Friday, November 9, 2007

How to Improve No Child Left Behind

Sean Gonsalves offers an opinion on How to Improve No Child Left Behind.

Here's my code (idea): before any new fill-in-the-bubble crazy NCLB legislation is considered, let's develop a test that measures multiple intelligences and think up a way to identify teachers’ teaching styles. Then, parents and teachers would have a better way to assess and adjust long-term learning plans that should be required for every student entering elementary school, matching them with the appropriate teaching styles along the way.

I think Mr. Gonsalves is saying that success is not defined by a paper-pencil test. He is saying that we need to be aware of teaching and learning styles and adapt the curriculum to the diverse needs of students.

Sure, almost every student can be trained to pass a paper-pencil test. The tests are not difficult so what is the big deal? Shouldn't all students meet a minimum level of proficiency?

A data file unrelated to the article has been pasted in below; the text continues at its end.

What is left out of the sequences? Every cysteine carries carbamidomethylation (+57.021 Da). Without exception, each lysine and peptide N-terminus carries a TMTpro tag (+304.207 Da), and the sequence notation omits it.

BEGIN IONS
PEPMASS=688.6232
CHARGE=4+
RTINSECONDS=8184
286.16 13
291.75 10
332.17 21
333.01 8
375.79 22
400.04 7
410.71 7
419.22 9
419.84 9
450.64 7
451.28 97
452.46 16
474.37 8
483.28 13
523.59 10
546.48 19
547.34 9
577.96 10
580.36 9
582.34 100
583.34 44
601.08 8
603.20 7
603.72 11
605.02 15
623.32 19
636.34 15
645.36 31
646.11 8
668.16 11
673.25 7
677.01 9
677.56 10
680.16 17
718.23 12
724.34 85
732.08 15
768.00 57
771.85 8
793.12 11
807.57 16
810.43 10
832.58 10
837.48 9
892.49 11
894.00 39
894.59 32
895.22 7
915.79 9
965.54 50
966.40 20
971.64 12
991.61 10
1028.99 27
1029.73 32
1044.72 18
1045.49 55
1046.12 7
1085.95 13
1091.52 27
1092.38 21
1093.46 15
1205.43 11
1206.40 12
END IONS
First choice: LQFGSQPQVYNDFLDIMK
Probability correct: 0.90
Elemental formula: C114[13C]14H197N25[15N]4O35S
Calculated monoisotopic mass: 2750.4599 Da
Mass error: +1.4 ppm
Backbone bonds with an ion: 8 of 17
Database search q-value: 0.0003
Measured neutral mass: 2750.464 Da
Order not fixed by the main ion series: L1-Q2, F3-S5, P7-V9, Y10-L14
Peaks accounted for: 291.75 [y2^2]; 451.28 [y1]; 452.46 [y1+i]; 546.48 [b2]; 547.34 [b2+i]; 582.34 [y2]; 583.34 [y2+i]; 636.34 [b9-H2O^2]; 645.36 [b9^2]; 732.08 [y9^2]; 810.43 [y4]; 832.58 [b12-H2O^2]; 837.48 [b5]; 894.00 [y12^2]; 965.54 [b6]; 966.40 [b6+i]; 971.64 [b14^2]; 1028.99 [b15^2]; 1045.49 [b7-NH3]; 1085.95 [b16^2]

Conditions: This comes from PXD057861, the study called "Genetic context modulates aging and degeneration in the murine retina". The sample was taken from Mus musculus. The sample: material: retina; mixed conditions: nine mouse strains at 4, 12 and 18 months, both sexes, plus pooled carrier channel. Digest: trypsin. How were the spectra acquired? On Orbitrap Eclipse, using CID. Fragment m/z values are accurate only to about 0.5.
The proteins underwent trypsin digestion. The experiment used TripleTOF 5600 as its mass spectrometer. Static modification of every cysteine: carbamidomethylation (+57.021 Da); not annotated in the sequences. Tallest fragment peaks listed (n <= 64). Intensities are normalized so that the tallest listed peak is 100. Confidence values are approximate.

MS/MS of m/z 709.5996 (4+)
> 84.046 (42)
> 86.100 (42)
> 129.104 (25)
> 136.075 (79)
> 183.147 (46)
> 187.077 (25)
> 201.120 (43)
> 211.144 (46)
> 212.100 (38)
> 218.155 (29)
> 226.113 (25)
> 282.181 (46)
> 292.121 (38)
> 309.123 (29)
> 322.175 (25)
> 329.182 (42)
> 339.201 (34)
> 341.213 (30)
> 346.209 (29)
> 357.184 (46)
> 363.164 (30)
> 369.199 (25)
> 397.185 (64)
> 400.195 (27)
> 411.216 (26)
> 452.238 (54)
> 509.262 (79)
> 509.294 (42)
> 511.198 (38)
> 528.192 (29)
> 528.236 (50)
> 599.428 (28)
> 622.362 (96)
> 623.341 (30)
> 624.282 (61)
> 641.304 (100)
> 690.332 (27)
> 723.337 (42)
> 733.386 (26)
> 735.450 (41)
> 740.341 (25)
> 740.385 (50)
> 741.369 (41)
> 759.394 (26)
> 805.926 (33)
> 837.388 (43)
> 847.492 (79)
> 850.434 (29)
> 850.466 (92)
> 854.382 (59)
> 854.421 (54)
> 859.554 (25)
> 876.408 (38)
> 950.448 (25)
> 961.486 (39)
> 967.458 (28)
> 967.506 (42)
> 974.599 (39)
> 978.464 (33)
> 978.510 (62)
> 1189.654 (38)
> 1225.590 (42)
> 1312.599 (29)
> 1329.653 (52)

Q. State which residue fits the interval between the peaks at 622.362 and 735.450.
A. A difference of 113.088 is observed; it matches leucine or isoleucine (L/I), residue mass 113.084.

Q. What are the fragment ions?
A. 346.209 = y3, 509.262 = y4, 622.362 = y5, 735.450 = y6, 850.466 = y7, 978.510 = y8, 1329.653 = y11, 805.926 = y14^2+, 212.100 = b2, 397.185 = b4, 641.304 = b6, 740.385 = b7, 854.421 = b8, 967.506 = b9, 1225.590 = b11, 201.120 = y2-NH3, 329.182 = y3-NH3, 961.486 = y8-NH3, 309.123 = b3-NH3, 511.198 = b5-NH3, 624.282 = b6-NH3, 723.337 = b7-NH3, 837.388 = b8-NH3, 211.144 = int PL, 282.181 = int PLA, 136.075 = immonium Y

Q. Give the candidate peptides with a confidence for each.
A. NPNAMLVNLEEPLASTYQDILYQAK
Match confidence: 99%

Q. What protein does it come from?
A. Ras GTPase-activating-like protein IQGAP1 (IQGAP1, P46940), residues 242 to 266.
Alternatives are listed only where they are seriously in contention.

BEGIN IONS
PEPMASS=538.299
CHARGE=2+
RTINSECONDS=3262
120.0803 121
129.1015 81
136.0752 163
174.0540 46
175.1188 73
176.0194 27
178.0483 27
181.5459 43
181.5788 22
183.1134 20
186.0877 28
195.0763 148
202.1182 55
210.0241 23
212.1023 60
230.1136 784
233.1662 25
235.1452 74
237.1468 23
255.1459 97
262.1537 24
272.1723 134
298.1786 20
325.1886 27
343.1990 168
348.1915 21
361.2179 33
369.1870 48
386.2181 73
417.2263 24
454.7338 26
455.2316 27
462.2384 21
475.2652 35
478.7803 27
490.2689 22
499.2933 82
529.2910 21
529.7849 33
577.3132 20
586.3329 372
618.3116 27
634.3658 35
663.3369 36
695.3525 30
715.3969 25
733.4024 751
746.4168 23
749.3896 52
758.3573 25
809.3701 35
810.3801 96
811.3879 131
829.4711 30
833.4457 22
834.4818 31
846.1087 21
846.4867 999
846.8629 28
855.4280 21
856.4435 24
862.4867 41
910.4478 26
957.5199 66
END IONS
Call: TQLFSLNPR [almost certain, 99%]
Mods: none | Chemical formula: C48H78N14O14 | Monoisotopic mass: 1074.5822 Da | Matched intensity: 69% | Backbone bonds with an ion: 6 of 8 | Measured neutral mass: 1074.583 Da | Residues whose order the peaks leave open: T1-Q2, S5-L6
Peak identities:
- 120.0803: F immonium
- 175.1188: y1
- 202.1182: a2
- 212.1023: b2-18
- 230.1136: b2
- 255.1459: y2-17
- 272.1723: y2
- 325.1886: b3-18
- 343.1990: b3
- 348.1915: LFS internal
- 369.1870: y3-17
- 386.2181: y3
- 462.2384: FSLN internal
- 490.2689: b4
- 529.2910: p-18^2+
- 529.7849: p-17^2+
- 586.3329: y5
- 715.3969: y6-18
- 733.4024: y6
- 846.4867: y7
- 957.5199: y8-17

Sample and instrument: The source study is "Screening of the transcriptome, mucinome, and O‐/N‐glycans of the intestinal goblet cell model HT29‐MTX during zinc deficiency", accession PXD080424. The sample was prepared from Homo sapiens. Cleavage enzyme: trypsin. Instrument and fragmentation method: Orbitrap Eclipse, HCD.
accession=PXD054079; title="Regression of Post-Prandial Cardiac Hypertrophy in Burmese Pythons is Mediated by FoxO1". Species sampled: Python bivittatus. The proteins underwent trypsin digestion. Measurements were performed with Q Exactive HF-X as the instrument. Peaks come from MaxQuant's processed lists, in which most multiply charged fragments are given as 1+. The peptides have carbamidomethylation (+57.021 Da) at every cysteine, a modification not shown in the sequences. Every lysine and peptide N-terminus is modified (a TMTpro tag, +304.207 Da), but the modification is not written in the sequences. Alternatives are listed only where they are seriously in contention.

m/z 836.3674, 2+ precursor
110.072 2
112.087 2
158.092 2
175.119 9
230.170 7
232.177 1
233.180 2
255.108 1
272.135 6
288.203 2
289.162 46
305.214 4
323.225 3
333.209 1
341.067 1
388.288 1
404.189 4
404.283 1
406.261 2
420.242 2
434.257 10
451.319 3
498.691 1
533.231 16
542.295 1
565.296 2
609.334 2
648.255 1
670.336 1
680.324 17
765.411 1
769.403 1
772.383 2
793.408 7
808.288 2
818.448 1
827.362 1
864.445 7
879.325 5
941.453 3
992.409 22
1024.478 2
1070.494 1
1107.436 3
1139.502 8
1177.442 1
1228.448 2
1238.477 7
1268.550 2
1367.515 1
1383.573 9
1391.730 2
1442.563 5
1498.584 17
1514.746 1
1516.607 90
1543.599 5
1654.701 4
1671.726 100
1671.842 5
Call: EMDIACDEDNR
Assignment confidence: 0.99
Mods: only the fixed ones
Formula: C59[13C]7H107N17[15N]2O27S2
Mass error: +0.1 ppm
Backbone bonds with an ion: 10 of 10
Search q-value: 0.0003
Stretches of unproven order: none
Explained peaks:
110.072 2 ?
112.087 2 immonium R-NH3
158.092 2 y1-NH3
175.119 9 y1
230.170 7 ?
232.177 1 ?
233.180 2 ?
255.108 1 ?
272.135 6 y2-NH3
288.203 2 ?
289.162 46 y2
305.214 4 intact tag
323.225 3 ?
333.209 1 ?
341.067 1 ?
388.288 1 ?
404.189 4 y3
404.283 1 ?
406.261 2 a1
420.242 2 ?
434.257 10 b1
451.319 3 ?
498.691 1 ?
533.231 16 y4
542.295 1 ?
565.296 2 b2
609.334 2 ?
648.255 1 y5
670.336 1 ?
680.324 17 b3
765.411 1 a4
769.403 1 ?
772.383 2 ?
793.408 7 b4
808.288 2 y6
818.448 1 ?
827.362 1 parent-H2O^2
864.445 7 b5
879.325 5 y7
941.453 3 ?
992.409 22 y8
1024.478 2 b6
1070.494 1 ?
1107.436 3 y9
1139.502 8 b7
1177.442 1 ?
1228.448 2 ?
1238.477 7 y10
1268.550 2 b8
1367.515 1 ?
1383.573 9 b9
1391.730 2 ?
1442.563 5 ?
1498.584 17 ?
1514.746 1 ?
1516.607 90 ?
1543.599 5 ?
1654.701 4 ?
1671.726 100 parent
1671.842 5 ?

The problem arises when school districts emphasize paper-pencil skills to the exclusion of a well-rounded education. Too many schools have let the NCLB tests cloud their vision and narrow their focus.

Multiple intelligences have been well-studied, but not well-funded in schools. Do we have money for extra physical education teachers? How about music? Foreign language? Industrial arts? Counselors? How can we teach all children if we don't allow for all of their differences?

Matching students to their areas of interest will stimulate and engage them in all classes. Numerous studies and research support addressing multiple intelligences as a means to improving academic achievement. Don't take my word for it, just go to Google Scholar and type "multiple intelligences" "improve academic achievement" with quotes.

Now go out and support a presidential candidate who supports equal education opportunities for all students.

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